Judges reject Operation Ore appeal

Claims of card fraud in child abuse pics case dismissed


The Court of Appeal has rejected claims that some individuals prosecuted under Operation Ore for incitement to distribute indecent photographs were themselves the victims of credit card fraud.

Operation Ore was a major, long-running investigation by UK police into individuals who appeared on a US-based database – Landslide – that prosecutors claimed was prima facie evidence of their having subscribed to child abuse material.

At issue was the claim by a Mr Anthony O’Shea that his conviction in October 2005 solely on the grounds that his name appeared on that database was unsafe.

In court last month, his lawyers argued that there was significant evidence that many of those who were drawn into the Ore net were only there because their credit card details had been stolen, despite prosecution claims that the only reason that anyone could be on the database was if they had subscribed voluntarily.

In the majority of instances, where police seized computers from individuals in the UK, an amount of child abuse material was found – ranging from a few images to collections of hundreds, sometimes thousands, of images. In a much smaller subset of cases, no images were found: and in some of these, including that of Mr O’Shea, the Crown Prosecution Service took the decision to prosecute on the grounds that the act of subscribing was an incitement to others to distribute imagery.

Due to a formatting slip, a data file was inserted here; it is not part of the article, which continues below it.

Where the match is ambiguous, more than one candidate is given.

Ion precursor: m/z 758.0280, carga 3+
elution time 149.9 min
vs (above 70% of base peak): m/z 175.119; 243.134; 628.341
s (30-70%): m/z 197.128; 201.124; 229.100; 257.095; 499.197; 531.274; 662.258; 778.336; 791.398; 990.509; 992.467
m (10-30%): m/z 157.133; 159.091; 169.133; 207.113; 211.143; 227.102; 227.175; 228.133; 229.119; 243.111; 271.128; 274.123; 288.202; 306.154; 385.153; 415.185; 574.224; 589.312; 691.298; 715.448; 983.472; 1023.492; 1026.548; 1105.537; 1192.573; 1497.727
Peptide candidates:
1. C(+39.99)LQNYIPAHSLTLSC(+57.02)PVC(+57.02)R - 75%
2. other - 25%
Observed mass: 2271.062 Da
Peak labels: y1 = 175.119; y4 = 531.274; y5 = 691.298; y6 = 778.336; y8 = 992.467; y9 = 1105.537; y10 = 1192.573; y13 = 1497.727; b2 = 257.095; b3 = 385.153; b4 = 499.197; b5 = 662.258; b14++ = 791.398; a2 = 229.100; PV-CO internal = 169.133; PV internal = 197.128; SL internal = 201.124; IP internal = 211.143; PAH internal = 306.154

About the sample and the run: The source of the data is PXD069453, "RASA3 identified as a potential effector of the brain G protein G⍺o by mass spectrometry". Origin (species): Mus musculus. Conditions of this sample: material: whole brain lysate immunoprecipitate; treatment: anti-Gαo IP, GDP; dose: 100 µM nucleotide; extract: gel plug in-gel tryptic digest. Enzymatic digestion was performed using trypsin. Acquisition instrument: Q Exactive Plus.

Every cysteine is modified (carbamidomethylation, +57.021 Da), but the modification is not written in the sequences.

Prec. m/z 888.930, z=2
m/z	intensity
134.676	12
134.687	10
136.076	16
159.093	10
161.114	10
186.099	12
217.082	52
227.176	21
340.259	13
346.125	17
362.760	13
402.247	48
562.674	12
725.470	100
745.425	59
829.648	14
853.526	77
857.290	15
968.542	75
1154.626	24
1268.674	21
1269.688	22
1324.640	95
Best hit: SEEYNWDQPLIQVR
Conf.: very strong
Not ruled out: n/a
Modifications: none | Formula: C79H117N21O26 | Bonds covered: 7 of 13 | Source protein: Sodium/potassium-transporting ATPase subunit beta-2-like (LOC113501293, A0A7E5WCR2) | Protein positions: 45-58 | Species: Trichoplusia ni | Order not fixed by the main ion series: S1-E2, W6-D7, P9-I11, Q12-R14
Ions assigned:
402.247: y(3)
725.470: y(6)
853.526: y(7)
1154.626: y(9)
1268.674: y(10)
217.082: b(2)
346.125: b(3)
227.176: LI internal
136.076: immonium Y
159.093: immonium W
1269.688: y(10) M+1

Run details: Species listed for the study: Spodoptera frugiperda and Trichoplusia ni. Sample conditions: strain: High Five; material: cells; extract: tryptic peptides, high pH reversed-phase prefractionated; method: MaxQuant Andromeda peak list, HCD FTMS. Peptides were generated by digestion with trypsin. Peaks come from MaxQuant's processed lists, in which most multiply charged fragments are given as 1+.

Clearly, had Mr O’Shea’s name been placed on the database as a result of fraud, then his conviction would have been open to question.

In the event, the Appeal Court found no evidence of any such fraud and therefore concluded that Mr O’Shea’s conviction was safe. Jim Gamble, ACPO lead for child protection, told the Reg:

“Today’s decision by the Court of Appeal draws a line under the efforts of a small number of individuals who, over the past ten years, have perpetuated conspiracy theories about Operation Ore.

“These allegations are unfounded and sought only to undermine an investigation which led to the safeguarding of more than 154 children. UK policing, and formerly the National Crime Squad, has been unable until now to refute these theories publicly due to a desire not to unduly influence pending prosecutions.

“Whilst convicted offenders understandably wish to disassociate themselves from this type of offence in any way possible, the devastating impact of child abuse on its victims must never be forgotten.”

Mr Gamble also drew our attention to two parts of the verdict that he believed to be particularly damning. In paragraph 54 the judgment states: “These suggestions are fanciful in the extreme. The appellant’s theory (for it is no more than such) that he [Mr O’Shea] was the victim of the machinations of a fraudulent webmaster is, in our view, pure speculation.”

The judgement further states in paragraph 43: “We have no hesitation in rejecting this evidence as incapable in belief. It was mere assertion, unsupported by any published or other material or any reasoning.”

We have contacted the appellant’s solicitors for further comment on this case, but have received no response so far. ®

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